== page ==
Facebook Secretly Intercepted Snapchat’s Encrypted Traffic to Gain Competitive Edge

Newly unsealed court documents have revealed that in 2016, Facebook launched a secret project codenamed “Ghostbusters” aimed at intercepting and decrypting Snapchat’s encrypted network traffic. The goal was to gain insights into Snapchat users’ behavior to help Facebook compete more effectively against the rising app.

The documents, part of an ongoing class-action lawsuit against Facebook’s parent company Meta Platforms Inc (Nasdaq: META), detail how the company sought to circumvent encryption used by rivals like Snapchat (NYSE: SNAP), YouTube (Nasdaq: GOOG), and Amazon (Nasdaq: AMZN). By analyzing competitors’ network data, Meta hoped to gain an unfair competitive advantage.

According to the filings, Facebook CEO Mark Zuckerberg explicitly called for finding ways to obtain “reliable analytics” about Snapchat’s growth in a 2016 email, citing the app’s encryption as an obstacle.  Engineers then proposed using Facebook’s Onavo VPN service to enable “man-in-the-middle” attacks that could intercept and decrypt encrypted traffic before it was sent over the internet.

Internal emails reveal some Facebook employees raised ethical concerns about the Ghostbusters project. The company’s former head of security engineering warned it was unacceptable regardless of user consent, arguing that “the general public just doesn’t know how this stuff works.”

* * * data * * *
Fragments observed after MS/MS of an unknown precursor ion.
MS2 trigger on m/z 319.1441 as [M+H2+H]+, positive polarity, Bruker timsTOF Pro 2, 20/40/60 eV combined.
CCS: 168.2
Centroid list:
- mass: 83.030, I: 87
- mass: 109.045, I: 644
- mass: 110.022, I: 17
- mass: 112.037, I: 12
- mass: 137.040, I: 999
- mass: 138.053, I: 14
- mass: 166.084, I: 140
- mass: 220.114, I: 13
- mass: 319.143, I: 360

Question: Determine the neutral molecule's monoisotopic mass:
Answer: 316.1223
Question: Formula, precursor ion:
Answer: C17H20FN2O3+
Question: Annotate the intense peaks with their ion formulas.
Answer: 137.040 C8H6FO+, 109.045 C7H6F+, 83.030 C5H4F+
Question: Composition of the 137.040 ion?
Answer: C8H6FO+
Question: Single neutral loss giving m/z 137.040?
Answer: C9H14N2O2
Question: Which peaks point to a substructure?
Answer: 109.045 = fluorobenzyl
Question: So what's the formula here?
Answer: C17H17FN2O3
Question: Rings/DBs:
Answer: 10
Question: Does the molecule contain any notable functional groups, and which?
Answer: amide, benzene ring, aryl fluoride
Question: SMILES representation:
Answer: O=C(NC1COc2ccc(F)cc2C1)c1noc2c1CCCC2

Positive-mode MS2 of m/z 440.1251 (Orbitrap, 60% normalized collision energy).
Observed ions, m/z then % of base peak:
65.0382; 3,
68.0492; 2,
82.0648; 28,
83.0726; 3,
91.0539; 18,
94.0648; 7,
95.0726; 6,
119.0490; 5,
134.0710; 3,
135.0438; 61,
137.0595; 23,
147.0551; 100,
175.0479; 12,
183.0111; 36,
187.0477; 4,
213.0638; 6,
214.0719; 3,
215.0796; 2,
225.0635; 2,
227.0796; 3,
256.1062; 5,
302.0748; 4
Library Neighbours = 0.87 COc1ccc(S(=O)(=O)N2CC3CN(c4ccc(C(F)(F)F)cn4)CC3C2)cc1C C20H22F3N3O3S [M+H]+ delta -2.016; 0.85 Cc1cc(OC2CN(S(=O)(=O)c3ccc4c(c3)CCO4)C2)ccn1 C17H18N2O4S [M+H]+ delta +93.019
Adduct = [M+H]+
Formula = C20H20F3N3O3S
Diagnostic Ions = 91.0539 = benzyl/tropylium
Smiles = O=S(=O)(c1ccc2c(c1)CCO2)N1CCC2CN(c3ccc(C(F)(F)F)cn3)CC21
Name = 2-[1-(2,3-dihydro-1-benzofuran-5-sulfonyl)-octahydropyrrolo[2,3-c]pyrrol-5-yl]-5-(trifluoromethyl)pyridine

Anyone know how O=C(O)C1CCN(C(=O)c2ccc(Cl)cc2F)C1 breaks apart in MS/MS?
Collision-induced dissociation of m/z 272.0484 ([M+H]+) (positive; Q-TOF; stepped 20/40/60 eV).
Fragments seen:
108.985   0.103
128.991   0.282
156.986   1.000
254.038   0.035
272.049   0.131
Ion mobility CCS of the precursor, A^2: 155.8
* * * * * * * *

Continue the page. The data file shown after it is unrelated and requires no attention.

The documents show Facebook later expanded its network interception efforts to target YouTube and Amazon as well as Snapchat. By deploying software “kits” that could parse encrypted data streams, the company could secretly monitor detailed in-app activity across rivals’ services.

The revelations are part of a 2020 class-action lawsuit alleging Facebook misled users about its data collection practices. Plaintiffs claim the company exploited illicitly obtained competitive information to identify and combat emerging tech rivals through anticompetitive means.


Information for this story was found via TechCrunch, and the sources and companies mentioned. The author has no securities or affiliations related to the organizations discussed. Not a recommendation to buy or sell. Always do additional research and consult a professional before purchasing a security. The author holds no licenses.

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